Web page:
Although it’s been around for going on three decades now, digital marketing is still an area of marketing many people are still struggling to understand. Part of the question of “what is digital marketing?” comes from the fact that it wasn’t until recently that digital marketing became an actual field of study at universities and tech schools. Another reason though is that digital marketing, unlike traditional marketing, is much more intangible since it exists only in digital form.
As the saying goes, “you can’t bullshit a bullshitter.”
But it’s also true that you can’t bullshit an expert.
And that’s something you had better keep in mind when you’re talking to your customers. A lot of them are experts, and they know when you’re full of shit.
Any time you’re talking to a customer, whether it be via email, video, social media or <gasp!> in person, you’re talking to someone in their world.
As Black Friday looms near and the holiday shopping season kicks off in earnest, it seems Fender Guitar may be struggling for a spot under the tree for a shiny new guitar. According to a recent article from The Salt Lake Tribune, Fender’s marketing is battling flat sales due to that old foe, competition for mind share.
While people have been saying the guitar is dead for quite a while now, Fender’s fight for relevancy in a modern world full XBoxes and iPhones, a crumbling infrastructure for the arts and music, and a general lack of use and excitement around the guitar in modern music is one that, in my opinion, can still be won. But it’s going to take a lot more work to get there than just standard marketing can do.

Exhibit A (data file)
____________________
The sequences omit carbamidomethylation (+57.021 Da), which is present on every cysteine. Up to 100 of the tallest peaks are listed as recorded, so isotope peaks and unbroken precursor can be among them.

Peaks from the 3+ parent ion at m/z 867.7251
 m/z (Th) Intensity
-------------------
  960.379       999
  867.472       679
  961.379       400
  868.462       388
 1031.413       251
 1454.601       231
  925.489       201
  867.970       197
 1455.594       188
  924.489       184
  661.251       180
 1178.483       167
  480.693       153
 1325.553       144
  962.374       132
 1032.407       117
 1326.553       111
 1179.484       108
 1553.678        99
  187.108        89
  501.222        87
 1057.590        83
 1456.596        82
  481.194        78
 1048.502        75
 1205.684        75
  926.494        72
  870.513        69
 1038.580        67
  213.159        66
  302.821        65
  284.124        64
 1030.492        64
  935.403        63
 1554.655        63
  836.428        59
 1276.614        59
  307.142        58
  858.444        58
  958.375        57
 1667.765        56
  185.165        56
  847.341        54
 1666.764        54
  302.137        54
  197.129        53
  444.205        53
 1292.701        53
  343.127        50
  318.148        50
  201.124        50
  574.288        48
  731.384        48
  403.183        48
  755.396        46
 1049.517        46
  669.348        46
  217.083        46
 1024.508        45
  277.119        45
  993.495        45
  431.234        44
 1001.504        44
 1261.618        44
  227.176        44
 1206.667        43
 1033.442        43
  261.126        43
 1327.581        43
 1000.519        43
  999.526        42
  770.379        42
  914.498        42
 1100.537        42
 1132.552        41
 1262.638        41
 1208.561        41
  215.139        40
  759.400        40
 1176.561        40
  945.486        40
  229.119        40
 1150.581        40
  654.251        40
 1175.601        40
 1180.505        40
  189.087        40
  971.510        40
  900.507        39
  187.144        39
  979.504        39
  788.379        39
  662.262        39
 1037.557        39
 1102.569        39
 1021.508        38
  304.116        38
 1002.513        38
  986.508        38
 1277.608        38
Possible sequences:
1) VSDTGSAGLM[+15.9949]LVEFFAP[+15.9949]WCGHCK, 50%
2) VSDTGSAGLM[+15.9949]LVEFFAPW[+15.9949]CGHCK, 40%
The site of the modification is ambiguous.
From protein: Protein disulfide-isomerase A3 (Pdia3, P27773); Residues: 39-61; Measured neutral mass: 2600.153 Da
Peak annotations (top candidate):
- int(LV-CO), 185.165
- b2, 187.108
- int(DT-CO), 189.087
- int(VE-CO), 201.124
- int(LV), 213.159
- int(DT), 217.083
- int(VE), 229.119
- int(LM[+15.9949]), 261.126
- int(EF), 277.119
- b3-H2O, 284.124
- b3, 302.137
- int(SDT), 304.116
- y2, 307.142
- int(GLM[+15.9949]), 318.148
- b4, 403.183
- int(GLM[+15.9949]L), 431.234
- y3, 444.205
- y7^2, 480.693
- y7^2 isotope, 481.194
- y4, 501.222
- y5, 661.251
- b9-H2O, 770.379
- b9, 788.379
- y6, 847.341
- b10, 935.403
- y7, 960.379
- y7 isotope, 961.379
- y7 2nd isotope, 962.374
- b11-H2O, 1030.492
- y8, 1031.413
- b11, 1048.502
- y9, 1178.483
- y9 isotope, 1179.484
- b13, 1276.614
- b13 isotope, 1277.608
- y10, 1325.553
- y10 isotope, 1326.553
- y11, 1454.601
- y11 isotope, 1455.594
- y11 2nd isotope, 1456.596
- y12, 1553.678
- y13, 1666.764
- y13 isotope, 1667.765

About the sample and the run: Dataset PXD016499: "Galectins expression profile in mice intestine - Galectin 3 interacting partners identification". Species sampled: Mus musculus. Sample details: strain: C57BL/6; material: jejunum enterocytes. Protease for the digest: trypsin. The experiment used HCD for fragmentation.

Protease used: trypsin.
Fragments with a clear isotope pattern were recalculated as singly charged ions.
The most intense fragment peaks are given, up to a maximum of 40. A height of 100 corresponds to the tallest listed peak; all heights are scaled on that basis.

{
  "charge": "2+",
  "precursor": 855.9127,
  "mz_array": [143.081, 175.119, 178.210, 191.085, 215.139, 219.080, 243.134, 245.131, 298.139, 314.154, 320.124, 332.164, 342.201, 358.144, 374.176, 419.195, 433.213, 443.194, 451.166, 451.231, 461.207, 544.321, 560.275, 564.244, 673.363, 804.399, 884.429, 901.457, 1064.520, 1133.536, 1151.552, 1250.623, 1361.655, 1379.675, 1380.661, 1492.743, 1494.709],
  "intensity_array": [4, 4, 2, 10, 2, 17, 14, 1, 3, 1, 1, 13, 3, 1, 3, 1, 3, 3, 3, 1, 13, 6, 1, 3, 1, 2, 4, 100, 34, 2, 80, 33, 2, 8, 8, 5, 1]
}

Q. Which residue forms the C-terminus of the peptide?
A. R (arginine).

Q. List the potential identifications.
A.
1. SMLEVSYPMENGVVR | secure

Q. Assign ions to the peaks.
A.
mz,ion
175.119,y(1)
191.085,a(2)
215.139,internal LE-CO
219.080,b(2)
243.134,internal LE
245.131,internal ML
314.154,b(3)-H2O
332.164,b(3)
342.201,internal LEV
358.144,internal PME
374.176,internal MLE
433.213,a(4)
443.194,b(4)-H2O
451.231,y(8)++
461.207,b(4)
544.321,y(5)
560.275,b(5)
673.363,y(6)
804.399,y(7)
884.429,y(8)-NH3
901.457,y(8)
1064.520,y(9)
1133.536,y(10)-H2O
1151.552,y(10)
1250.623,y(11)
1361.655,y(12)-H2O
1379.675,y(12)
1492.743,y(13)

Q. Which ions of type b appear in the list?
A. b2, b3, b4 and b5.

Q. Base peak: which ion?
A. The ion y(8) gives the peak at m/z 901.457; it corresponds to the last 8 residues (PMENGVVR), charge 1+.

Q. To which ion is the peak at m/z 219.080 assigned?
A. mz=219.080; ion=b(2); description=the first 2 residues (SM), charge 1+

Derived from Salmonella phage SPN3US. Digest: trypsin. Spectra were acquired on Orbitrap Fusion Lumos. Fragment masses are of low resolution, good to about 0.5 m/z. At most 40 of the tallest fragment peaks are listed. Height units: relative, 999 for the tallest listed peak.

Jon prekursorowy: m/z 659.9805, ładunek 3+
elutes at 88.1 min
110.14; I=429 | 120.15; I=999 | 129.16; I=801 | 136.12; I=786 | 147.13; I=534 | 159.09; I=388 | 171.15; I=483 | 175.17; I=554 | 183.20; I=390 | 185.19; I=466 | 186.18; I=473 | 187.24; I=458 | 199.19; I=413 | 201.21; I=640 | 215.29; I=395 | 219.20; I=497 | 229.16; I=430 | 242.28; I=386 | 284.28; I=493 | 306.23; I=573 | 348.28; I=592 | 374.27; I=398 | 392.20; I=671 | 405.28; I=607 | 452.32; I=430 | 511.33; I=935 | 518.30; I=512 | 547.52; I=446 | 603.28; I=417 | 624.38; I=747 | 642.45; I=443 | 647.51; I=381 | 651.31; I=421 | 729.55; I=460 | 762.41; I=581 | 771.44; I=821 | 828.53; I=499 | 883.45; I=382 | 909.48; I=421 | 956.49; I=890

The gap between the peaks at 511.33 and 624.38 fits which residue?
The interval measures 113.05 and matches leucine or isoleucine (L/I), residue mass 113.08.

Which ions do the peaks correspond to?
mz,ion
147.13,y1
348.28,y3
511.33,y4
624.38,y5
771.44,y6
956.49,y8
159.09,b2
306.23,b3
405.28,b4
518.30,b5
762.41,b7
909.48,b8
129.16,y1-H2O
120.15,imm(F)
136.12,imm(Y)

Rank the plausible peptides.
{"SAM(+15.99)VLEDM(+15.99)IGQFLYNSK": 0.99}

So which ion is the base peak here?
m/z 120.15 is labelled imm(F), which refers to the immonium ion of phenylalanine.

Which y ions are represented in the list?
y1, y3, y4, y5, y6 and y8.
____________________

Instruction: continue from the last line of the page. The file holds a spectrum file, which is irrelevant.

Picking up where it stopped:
I’ve argued for a while now that in order to build a strong brand, you need to encourage behavioral change. Yes, it’s possible to ride along on the waves made by others and sell popular ancillary products, but when you’re in a position like Fender is, where frankly there’s nothing out there in the greater zeitgeist that’s increasing the demand for guitars, you’re fighting an uphill battle.
As I like to say: If you can’t get anyone to do it for you, you might as well do it yourself.
And that’s what Fender and other companies are going to have to realize. It’s part of my Inspire, Aspire, Perspire theory of marketing.
It’s kind of bizarre, isn’t it?
The whole idea of writing an article about writing an article.
Creating valuable content about creating valuable content so I can help others improve their marketing in an attempt to improve my own marketing.
It’s like our own little blog version of Inception.
But that’s what this article is about. It’s about the idea that in order to be seen as valuable today, you have to provide content that people find valuable. Or at least entertaining. (Do I entertain you?)
You see, the very idea of content marketing is to provide content that drives people to your site or business, or at least builds awareness around it. It’s about building a rapport with others. They come in, they read whatever you wrote, or they download your whitepaper, or they watch your video or whatever. You make content, target it to people who are interested in the content, and build engagement.
And if you’ve read this far, I’ve engaged you. If not, you left and that’s okay. You weren’t my target audience.
I go to a LOT of marketing conferences. Most of them are at CMO / VP-level, and deal with some pretty cutting-edge concepts when it comes to brand strategy and adopting to the ever-changing world. This year, the biggest discussions are around Brand Experience – and for many, that means Content Marketing.
At its core, Content Marketing is simply creating content to drive business awareness and leads. Pretty simple, right?
Of course the answer is yes and no. Here’s the issue I’ve been seeing with Content Marketing: A lot of businesses are jumping onto the content marketing bandwagon and producing content, but without consideration of just what the point of it is.
When I was at the GDS CMO Summit in Mexico in October, you might have seen me tweet “Marketing 2016: Let Me Entertain You.” That’s a pretty good summation of what I’m seeing, and for the most part it’s what I see modern marketing turning into – a desperate, unfocused grab for attention through entertainment as a way to get customers through the door.
The problem is, a lot of companies aren’t thinking their strategy through on this. In their excitement and eagerness to stay current, they are forgetting the important question of WHY?.